Scotland calls time on cheap booze as minimum pricing starts


Alasdair Clark and David Thomson report on the official introduction of minimum unit pricing, an attempt to tackle the prevalence of alcoholism in Scotland

CHEAP BOOZE will no longer be available in Scotland as the country bids to tackle alcoholism, becoming the first in the world to implement minimum unit pricing on alcohol.

New legislation has come into force today [1 May] which will require retailers to charge a minimum of 50 pence per unit in a bid to tackle the social and health damage caused by cheap, high strength booze. 

Research from Sheffield University estimates that by bringing in the minimum unit pricing at 50 pence per unit 60 lives will be saved in its first year, rising to 300 lives per year after ten years of implementation.

The legislation was passed by the Scottish Government six years ago, but a bitter dispute with the Scotch Whisky Association in particular saw the policy challenged in the courts which ruled in the Scottish Government’s favour in late 2017.

Despite opposition from some in the industry, one of Scotland’s leading producers backed the initiative. The C&C Group, which owns Scotland’s iconic Tennent’s brand, has backed the legislation since it was proposed in 2011. 

Norman Loughery, off-trade sales director at C&C, who own Tennent’s, said: “Today is a landmark day for Scotland.

Read More: Supreme Court rules minimum pricing for alcohol is legal

“Minimum Unit Pricing is designed to target strong, cheap alcohol, which is linked to harmful drinking. Deaths through alcohol misuse in Scotland are 54 per cent higher than England and Wales and six times higher in the country’s most deprived areas. Heavy drinkers in poverty are at the greatest risk from over-consumption and Minimum Unit Pricing aims to tackle this group specifically.

“We’ve been supporters of Minimum Unit Pricing since it was first proposed in 2011 and have worked closely with the Scottish Government and our customers around its successful implementation.”

Speaking during a visit to a hospital ward that is treating patients with chronic liver problems, First Minister Nicola Sturgeon said Scotland had led the way in the world by introducing the policy of minimum unit pricing, she said: “I am extremely proud that the eyes of the world will once again be on Scotland with the introduction of this legislation.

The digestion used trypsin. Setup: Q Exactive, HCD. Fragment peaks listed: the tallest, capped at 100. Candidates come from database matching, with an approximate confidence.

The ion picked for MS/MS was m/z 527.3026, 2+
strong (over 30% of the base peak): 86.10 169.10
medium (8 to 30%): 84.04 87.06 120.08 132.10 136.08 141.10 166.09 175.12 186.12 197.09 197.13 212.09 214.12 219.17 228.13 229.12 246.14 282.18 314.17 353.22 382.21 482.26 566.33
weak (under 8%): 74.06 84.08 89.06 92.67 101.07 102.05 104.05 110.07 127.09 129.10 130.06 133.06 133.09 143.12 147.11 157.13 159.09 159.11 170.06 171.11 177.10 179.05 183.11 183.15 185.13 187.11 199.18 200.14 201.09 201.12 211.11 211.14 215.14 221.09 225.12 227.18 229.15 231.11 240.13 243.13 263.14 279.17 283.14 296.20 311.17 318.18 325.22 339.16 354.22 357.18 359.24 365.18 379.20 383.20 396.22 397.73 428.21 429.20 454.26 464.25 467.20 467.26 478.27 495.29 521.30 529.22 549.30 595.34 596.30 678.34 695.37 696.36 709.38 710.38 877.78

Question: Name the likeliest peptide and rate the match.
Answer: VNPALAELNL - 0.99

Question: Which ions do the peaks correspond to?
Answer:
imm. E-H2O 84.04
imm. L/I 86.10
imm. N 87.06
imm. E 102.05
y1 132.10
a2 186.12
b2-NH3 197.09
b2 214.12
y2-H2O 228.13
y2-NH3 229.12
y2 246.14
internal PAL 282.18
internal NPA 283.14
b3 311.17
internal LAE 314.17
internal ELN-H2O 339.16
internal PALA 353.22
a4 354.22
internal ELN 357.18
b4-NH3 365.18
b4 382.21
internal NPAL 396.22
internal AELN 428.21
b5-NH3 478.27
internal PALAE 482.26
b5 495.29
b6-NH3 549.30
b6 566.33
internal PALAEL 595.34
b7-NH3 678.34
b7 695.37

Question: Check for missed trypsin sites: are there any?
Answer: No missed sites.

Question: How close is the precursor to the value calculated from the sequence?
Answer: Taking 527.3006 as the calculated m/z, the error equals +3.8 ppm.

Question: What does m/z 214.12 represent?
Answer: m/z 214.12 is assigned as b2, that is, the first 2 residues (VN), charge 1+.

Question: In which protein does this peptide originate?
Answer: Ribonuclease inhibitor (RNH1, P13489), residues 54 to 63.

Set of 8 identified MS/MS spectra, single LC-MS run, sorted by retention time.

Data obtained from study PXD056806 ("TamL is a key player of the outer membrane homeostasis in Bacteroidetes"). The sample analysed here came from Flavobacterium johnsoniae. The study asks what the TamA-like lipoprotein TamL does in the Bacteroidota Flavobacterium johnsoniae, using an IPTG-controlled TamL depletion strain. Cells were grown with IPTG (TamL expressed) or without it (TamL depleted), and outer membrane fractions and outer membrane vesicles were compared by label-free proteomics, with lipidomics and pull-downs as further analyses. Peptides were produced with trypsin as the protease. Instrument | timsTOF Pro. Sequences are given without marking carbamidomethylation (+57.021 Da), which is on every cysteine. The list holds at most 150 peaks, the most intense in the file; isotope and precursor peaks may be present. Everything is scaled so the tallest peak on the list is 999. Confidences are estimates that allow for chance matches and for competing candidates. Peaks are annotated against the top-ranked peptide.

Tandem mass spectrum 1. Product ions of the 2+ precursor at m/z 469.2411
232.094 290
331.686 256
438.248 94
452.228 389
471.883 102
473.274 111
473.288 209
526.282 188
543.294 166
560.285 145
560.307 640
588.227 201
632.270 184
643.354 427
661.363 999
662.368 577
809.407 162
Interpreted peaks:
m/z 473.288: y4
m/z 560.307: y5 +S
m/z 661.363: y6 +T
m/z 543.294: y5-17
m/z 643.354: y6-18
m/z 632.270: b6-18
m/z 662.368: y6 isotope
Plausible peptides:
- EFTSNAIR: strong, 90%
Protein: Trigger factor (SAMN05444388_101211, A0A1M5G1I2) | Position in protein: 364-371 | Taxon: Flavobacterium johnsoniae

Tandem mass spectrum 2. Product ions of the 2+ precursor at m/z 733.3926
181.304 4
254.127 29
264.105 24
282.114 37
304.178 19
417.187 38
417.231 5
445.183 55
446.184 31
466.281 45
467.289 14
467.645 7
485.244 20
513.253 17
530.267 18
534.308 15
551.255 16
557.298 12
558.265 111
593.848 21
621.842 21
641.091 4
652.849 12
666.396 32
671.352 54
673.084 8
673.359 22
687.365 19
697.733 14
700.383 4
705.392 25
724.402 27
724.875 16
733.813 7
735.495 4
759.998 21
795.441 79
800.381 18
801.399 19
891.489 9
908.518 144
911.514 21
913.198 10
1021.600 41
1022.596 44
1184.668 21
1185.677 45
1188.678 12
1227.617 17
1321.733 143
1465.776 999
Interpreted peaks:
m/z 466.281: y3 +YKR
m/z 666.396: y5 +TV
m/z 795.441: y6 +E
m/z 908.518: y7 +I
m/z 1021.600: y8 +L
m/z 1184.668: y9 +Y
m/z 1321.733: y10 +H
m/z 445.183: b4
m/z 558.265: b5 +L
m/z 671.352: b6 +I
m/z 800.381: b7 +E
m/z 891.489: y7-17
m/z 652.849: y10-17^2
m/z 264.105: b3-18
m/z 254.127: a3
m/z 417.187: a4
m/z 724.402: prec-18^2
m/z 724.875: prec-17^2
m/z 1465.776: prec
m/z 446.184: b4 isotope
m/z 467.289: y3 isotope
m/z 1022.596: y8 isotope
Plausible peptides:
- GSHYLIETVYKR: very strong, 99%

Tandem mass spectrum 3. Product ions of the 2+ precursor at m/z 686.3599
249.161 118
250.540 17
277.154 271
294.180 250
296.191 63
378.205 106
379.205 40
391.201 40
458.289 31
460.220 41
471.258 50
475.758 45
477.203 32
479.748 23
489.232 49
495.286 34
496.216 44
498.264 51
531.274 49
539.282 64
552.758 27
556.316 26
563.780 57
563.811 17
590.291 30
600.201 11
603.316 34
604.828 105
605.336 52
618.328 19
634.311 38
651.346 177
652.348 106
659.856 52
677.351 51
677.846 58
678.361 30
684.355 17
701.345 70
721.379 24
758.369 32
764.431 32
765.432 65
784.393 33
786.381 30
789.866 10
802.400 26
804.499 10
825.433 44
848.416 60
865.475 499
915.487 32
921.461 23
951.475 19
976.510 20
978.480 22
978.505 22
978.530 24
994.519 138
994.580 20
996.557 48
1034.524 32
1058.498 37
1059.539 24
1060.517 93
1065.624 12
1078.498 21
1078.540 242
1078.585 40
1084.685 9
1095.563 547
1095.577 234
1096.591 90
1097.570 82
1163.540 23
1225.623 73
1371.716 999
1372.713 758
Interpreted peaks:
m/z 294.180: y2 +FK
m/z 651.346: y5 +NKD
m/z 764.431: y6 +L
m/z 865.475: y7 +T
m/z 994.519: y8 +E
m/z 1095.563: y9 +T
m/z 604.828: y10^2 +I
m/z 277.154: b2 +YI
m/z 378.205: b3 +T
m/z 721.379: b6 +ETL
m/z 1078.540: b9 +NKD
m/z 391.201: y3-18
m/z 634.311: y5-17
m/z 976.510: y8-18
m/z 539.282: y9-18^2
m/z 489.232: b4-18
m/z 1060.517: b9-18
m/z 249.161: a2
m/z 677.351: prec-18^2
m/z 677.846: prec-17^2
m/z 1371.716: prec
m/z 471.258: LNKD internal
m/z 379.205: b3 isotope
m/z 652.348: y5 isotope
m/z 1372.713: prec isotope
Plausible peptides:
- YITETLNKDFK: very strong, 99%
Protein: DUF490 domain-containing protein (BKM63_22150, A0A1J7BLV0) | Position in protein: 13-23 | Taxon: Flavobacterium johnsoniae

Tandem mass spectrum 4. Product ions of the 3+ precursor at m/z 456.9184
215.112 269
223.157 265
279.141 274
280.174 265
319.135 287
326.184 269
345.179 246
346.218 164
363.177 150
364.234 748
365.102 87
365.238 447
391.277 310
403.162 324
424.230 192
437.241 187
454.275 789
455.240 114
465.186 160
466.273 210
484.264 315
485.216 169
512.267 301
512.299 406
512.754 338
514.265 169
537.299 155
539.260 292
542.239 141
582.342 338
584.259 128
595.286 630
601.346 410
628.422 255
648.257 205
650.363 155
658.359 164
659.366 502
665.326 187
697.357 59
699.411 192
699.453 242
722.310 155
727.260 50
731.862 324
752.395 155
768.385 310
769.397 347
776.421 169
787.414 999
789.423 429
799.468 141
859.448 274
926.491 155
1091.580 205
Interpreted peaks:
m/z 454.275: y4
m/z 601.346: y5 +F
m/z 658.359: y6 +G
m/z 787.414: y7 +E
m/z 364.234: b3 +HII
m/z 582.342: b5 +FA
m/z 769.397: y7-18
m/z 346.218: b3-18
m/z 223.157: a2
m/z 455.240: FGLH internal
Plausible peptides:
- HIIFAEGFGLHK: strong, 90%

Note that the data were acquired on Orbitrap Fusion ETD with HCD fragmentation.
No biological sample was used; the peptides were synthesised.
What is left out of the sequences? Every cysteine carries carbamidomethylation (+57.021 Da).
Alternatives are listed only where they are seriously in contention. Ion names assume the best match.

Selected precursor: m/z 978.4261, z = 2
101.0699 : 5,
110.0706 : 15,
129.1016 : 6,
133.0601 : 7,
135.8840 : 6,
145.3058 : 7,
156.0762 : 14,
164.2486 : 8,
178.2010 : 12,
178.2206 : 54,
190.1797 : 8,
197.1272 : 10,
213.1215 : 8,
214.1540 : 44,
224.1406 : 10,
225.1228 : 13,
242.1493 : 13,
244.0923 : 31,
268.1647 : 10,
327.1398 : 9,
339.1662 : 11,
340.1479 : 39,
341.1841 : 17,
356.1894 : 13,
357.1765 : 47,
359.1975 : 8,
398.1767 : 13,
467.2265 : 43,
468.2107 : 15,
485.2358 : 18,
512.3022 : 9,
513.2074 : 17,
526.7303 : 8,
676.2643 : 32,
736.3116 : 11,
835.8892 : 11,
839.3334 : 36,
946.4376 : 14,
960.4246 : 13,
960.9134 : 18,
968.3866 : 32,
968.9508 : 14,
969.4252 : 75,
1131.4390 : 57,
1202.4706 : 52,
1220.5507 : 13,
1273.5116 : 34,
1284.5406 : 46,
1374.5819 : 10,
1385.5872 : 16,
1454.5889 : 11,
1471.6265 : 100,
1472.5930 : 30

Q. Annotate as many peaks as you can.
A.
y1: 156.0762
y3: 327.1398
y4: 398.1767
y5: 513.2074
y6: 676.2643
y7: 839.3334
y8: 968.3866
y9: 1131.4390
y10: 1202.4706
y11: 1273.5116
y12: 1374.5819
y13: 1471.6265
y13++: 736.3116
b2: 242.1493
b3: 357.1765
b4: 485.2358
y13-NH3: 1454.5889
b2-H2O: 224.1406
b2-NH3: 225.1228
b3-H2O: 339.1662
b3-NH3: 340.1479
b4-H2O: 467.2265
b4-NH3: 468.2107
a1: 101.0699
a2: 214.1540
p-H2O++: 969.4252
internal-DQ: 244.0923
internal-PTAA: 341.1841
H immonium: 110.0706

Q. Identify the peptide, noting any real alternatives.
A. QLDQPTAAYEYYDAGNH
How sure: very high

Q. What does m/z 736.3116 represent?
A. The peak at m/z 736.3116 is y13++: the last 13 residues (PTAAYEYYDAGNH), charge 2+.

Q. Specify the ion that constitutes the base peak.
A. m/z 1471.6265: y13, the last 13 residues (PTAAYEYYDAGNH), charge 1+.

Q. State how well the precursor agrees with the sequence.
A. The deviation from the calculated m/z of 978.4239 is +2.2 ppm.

“Our action is bold, and it is brave and shows once again that we are leading the way in introducing innovative solutions to public health challenges.

“Given the clear and proven link between consumption and harm, minimum unit pricing is the most effective and efficient way to tackle the cheap, high strength alcohol that causes so much damage to so many families.”

“It will help to reduce the burden of alcohol on our health service, on Scottish society, and most importantly on individuals and their families.” Dr Peter Bennie 

In particular, MUP is targeting large bottles of super-strength cider – which costs less than a bottle of cola – and cans of super strength supermarket lager.

Scottish doctors hailed the implementation of the policy as an essential milestone for Scotland.

Dr Peter Bennie, Chair of BMA Scotland said: “Minimum unit pricing is a policy that will help to save lives and reduce alcohol harms in Scotland. It will help to reduce the burden of alcohol on our health service, on Scottish society, and most importantly on individuals and their families.

“Minimum unit pricing can make a significant impact, but we have always been clear that it needs to be part of a broad range of actions to tackle the harms caused by alcohol misuse. As a society, we need to be prepared to show the same determination when it comes to taking further action.”

The introduction of the legislation was welcomed by the Scottish Greens, the Scottish Lib Dems and Scottish Labour. 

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Scottish Green MSP Alison Johnstone said: “It’s such a shame that it has taken six long years to see this important public health policy come to fruition, nevertheless, its implementation today sends a clear message to the Scotch Whisky Association that their financial interests will not come before the health and wellbeing of people in Scotland and the advice of health charities and doctors.”

Scottish Labour’s Anas Sarwar has proposed a levy to claw back the extra profits retailers will make: “The introduction of minimum unit pricing is a significant moment – but cannot be seen as ‘job done’ by the SNP government when it comes to tackling Scotland’s relationship with alcohol.

“Scotland needs a comprehensive, fully-funded strategy to tackle problem drinking – and any approach to tackling Scotland’s unhealthy drinking culture has to see an end to the SNP’s budget cuts to support services and alcohol and drugs partnerships.

“Labour has made the case for a Social Responsibility Levy to claw back the windfall supermarkets could make from minimum unit pricing. This cash could be reinvested in our NHS and in preventative public health programmes.”

Due to the laws “sunset clause”, the Scottish Parliament will review the legislation in five years time to decide whether it should continue. 

Picture courtesy of maxmann